Coincident with the rise of drug convictions has been the spread of HIV, particularly in the South where the highest number of new cases of HIV were noted in 2015 [9]. Elevated HIV transmission risk secondary to drug use has led to a significant number of people living with HIV (PLWH) who cycle in and out of prison [10,11]. In 2010, the prevalence of HIV infection amongst the incarcerated was approximately 5 times greater than among the non-incarcerated, largely due to engagement in high risk behaviors pre-incarceration [12]. Though incarcerated populations are at higher risk for HIV, few correctional facilities have implemented HIV testing, prevention and treatment services for inmates [13]. In addition, services critical to the comprehensive care of PLWH, such as behavioral health services to address substance abuse and treatment for mental health disorders are often suboptimal behind bars [14]. The lack of these services leads to challenges while incarcerated and post-discharge. Approximately 10 million individuals are released from prisons and jails back to their home communities annually [15,16]. Yet, most correctional facilities have not successfully implemented appropriate discharge planning for inmates [13]. Inmates living with HIV are often not linked to care and treatment, behavioral or mental health services in their home communities. Moreover, recently released PLWH, as well as other inmates, are at high risk for engagement in behavioral risk-taking behavior (e.g. transactional sex and drug use) when faced with unmet basic needs such as food and housing. Ensuring that services are in place at the time of discharge from correctional facilities to home communities may reduce the risk of onward HIV transmission. (Fig 1)

Fig 1. Drivers of onward HIV transmission from pre-incarceration to release in home communities.

The purpose of this study was to determine the population-level association of prison release and HIV diagnoses in the South, controlling for known ecological associations (poverty, economic inequality, and race/ethnicity) [17,18]. Previous studies have focused on individual-level clinical outcomes. We hypothesized that the impact of prison release spans beyond the individual to the community.


Level of analysis

All variables were obtained at the level of the ZIP code or ZIP Code Tabulation Area (ZCTA) which was the lowest level available for the outcomes data (5-year cumulative overall, male, and female HIV diagnoses) and prison release rates. ZIP codes are a system of postal codes devised by the United States Postal Service for the purpose of mail delivery. ZIP Code Tabulation Areas (ZCTAs) are calculated by the United States Census Bureau and approximate ZIP codes [19].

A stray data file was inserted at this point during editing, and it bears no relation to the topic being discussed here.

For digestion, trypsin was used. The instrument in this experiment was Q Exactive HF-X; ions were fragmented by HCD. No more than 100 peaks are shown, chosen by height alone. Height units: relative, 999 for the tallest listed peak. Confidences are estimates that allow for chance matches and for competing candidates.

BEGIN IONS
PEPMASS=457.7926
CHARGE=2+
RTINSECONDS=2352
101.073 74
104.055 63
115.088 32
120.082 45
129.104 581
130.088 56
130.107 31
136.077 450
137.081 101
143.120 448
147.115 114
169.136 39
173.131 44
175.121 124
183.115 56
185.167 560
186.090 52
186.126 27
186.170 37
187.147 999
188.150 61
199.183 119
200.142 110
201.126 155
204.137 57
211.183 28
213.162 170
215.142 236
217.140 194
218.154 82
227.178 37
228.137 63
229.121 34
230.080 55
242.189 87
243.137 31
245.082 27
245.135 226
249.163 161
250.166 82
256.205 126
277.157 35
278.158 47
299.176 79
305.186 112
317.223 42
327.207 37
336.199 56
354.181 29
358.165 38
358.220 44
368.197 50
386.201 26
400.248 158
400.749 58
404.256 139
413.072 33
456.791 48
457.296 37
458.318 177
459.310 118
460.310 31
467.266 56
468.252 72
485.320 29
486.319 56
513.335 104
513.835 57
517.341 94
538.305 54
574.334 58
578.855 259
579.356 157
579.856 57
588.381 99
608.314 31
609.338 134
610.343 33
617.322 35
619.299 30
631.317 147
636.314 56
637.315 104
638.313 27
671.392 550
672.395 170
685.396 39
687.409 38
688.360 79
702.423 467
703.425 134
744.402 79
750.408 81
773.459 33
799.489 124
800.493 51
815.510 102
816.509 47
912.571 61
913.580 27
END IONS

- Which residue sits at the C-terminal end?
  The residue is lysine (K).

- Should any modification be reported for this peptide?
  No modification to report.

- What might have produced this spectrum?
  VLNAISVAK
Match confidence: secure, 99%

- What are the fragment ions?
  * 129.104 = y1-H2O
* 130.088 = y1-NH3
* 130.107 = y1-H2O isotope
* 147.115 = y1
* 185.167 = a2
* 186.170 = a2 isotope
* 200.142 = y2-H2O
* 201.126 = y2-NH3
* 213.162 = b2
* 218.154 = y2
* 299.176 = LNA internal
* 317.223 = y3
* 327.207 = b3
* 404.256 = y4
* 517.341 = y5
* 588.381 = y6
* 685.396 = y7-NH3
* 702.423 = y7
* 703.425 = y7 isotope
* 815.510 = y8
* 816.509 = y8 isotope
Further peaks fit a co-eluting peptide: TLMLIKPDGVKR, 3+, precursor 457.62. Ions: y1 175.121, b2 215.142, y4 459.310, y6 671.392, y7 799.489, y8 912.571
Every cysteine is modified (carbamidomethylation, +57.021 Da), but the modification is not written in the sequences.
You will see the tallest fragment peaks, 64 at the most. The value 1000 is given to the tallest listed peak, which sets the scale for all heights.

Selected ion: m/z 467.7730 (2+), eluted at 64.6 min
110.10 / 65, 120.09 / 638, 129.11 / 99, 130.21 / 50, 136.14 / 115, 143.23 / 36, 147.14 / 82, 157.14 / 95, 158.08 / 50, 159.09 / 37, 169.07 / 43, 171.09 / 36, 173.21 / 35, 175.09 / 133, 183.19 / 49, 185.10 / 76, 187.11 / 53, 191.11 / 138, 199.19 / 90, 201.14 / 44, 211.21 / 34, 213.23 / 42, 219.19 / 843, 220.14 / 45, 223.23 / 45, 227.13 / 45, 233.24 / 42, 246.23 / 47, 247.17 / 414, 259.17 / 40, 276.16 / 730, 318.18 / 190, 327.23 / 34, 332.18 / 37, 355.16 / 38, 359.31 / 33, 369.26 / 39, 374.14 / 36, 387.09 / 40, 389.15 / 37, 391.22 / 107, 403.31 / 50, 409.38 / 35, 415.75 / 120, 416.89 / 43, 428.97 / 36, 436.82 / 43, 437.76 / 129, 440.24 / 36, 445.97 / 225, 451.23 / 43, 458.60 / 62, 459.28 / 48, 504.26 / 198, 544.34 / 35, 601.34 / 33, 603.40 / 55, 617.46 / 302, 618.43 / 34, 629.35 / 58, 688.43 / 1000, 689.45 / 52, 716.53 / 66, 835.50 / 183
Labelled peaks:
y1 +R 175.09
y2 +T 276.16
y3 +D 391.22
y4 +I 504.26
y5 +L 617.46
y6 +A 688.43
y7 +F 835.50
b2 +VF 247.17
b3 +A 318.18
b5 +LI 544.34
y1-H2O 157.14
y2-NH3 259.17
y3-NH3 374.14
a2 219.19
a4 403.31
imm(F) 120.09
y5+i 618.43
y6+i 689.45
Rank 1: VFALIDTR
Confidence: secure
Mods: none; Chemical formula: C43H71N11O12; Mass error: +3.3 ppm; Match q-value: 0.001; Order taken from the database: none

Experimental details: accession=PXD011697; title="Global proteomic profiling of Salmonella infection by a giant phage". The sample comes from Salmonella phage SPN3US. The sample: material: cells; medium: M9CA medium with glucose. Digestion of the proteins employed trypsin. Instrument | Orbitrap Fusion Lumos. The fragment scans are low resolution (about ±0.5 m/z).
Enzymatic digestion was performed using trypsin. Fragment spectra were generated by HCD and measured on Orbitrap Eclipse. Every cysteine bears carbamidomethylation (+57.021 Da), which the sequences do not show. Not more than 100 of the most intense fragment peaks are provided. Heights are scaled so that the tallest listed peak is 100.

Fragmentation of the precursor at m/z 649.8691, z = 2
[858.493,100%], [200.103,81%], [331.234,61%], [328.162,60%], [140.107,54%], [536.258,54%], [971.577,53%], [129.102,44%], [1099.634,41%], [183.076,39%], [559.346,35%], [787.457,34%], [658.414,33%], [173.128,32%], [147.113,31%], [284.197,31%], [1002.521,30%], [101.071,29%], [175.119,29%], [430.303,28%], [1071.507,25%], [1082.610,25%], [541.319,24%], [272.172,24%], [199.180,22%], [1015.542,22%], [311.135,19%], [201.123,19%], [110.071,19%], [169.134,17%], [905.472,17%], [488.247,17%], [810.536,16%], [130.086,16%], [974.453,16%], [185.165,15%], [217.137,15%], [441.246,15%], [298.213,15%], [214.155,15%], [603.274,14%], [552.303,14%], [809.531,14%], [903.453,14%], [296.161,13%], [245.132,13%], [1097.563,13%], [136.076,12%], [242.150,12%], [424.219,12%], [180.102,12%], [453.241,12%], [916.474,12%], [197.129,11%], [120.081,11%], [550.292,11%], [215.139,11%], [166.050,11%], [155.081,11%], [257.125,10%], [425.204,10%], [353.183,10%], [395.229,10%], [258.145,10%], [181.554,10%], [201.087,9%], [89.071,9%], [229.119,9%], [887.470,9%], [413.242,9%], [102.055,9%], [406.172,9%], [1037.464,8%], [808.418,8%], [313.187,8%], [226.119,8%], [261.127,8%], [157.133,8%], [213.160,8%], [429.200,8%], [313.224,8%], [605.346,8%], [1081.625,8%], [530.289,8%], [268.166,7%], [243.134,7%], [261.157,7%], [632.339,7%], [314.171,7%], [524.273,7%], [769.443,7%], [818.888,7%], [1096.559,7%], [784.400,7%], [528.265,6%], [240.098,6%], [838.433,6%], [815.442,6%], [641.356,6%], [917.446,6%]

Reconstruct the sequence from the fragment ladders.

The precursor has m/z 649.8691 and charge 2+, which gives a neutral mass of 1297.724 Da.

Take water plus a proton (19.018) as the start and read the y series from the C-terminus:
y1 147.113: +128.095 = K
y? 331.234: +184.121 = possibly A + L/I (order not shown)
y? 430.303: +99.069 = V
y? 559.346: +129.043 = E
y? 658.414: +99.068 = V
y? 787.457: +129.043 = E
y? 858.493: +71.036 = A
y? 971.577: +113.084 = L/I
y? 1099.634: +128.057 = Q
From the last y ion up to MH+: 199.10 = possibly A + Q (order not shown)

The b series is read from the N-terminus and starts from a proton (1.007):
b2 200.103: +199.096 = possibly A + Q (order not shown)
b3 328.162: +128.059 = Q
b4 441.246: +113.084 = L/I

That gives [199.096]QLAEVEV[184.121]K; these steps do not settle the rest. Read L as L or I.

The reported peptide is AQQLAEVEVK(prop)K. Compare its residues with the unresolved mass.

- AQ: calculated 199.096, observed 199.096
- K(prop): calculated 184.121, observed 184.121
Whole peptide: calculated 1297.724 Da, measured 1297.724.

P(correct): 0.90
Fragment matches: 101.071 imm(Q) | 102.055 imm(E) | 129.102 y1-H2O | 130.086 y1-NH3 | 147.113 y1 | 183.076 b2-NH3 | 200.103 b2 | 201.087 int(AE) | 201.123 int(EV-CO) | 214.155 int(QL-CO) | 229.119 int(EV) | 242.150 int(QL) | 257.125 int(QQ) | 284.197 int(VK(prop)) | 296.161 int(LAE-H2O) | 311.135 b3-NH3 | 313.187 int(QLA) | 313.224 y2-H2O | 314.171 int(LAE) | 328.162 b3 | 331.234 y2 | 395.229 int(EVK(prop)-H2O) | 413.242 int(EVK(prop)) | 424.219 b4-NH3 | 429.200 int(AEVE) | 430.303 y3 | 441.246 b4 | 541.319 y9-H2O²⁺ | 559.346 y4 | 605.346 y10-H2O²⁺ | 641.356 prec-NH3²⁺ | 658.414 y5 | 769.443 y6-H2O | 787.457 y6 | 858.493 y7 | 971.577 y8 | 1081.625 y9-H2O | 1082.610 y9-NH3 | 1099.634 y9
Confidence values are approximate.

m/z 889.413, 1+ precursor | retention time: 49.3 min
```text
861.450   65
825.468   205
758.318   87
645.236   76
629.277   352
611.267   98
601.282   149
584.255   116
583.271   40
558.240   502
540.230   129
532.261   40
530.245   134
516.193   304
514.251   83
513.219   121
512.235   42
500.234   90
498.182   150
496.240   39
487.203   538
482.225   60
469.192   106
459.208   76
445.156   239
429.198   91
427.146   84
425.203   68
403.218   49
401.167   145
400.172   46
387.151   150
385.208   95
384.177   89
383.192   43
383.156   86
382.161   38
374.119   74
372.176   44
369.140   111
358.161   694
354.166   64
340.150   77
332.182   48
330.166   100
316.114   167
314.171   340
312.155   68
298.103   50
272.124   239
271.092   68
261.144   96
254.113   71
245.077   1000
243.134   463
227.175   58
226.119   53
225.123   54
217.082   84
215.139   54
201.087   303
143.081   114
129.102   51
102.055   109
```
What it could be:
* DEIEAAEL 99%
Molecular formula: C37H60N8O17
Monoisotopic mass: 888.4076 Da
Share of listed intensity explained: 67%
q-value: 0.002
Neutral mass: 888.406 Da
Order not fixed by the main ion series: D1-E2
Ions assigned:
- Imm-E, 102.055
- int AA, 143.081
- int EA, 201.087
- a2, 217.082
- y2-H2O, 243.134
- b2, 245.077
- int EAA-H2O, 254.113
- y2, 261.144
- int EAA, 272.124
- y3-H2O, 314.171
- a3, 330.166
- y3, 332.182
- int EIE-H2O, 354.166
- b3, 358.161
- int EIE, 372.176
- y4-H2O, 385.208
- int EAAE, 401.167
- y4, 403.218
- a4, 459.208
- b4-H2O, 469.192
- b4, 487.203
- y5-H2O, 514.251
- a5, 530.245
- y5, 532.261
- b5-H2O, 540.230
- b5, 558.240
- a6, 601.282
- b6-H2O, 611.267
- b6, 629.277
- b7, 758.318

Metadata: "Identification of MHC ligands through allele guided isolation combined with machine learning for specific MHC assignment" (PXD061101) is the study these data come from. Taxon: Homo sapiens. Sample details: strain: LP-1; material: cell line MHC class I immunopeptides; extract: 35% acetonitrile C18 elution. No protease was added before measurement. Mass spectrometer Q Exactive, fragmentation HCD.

The primary outcomes for this study were 5-year cumulative overall, male, and female HIV diagnoses (over age 14) per 100,000 population (2010–2014) per ZIP code from 9 cities and metropolitan statistical areas (MSAs) in the US South: New Orleans, LA; Baton Rouge, LA; Miami, FL; Atlanta, GA; Houston, TX; Jacksonville, FL; Orlando, FL; Tampa, FL; and Columbia, SC. Cities were selected based upon the availability of data on HIV cases and prison release data. We obtained cumulative HIV case counts from [20]. AIDSVu obtained release agreements with health departments in each city to allow for public access to ZIP code level data. ZIP-code-level HIV surveillance data reflect the reported residence at diagnosis for persons living with an HIV or AIDS diagnosis in the defined geographic area as of December 31, 2012. HIV diagnoses data reflect persons newly diagnosed with an HIV infection or infection ever classified as stage 3 (AIDS) between January 1, 2010 and December 31, 2014. Aggregate data (5 years) were combined due to small case counts in individual years. Denominators used to calculate diagnoses rates for ZIP Codes were obtained from the U.S. Census Bureau’s 2010 census ZCTAs.

Prison release data

ZIP code linked data on prison release to the selected cities in 2008 were obtained from the Justice Mapping Center ( [21]. Data were obtained by the Justice Mapping Center from the Department of Corrections in each of the 9 cities. Address-level data were obtained from inmates prior to discharge and aggregated to the ZIP code level. Prison release rates were expressed per 1000 adult population. Data from 2008 were used to allow time between HIV transmission, diagnosis and case reporting.


To account for potential confounding we included independent variables that have been associated with HIV incidence and prevalence on a population-level in previous studies [17,18]. These include economic factors such as percentage of residents living below the federal poverty level, and income inequality as well as demographic factors such as percentage of Non-Hispanic Black residents. Income inequality was measured using the GINI coefficient, which varies between 0, which reflects complete equality and 1, which indicates complete inequality (i.e., one person has all the income and all others have none) [22]. All variables were obtained from the US Census Bureau’s American Community Survey 5-Year Estimates [23].